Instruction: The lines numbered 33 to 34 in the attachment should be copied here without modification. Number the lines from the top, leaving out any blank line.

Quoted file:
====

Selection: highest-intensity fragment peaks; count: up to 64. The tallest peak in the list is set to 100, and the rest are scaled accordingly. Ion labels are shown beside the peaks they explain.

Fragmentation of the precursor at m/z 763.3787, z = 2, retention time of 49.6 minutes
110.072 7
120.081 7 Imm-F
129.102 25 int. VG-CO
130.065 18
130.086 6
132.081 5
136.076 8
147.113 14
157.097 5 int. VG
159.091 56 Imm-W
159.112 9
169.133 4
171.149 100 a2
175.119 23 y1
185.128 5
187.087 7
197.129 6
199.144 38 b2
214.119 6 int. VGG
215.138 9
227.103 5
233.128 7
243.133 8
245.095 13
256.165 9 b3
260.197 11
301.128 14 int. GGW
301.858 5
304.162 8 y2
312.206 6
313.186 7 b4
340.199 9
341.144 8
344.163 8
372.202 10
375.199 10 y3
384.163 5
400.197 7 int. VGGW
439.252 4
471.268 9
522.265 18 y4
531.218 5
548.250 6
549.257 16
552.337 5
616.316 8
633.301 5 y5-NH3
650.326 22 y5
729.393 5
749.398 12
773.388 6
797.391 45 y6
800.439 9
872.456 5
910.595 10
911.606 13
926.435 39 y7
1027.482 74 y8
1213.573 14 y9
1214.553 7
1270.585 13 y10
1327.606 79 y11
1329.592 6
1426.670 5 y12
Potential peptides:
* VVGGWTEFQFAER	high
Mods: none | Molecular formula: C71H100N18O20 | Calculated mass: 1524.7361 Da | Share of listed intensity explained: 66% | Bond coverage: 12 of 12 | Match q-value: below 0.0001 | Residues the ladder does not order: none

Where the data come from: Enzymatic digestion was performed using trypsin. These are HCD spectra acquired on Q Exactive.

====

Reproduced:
313.186 7 b4
340.199 9